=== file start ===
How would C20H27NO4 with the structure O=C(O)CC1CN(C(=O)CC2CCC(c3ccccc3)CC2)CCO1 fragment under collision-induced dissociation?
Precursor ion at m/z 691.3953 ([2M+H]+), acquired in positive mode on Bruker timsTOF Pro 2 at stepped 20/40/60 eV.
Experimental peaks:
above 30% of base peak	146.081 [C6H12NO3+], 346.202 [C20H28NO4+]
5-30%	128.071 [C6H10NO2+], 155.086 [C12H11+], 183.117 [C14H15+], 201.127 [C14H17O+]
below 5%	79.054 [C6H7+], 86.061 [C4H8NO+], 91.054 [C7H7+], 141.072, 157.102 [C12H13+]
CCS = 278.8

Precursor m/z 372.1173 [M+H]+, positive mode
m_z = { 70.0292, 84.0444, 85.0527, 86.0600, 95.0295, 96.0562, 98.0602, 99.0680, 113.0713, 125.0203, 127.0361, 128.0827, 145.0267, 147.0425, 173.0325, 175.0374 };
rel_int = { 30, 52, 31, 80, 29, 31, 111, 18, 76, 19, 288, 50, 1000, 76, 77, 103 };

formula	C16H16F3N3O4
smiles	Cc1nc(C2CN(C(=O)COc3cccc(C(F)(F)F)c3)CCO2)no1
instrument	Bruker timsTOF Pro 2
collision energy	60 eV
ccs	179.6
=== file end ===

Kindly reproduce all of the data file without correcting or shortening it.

How would C20H27NO4 with the structure O=C(O)CC1CN(C(=O)CC2CCC(c3ccccc3)CC2)CCO1 fragment under collision-induced dissociation?
Precursor ion at m/z 691.3953 ([2M+H]+), acquired in positive mode on Bruker timsTOF Pro 2 at stepped 20/40/60 eV.
Experimental peaks:
above 30% of base peak	146.081 [C6H12NO3+], 346.202 [C20H28NO4+]
5-30%	128.071 [C6H10NO2+], 155.086 [C12H11+], 183.117 [C14H15+], 201.127 [C14H17O+]
below 5%	79.054 [C6H7+], 86.061 [C4H8NO+], 91.054 [C7H7+], 141.072, 157.102 [C12H13+]
CCS = 278.8

Precursor m/z 372.1173 [M+H]+, positive mode
m_z = { 70.0292, 84.0444, 85.0527, 86.0600, 95.0295, 96.0562, 98.0602, 99.0680, 113.0713, 125.0203, 127.0361, 128.0827, 145.0267, 147.0425, 173.0325, 175.0374 };
rel_int = { 30, 52, 31, 80, 29, 31, 111, 18, 76, 19, 288, 50, 1000, 76, 77, 103 };

formula	C16H16F3N3O4
smiles	Cc1nc(C2CN(C(=O)COc3cccc(C(F)(F)F)c3)CCO2)no1
instrument	Bruker timsTOF Pro 2
collision energy	60 eV
ccs	179.6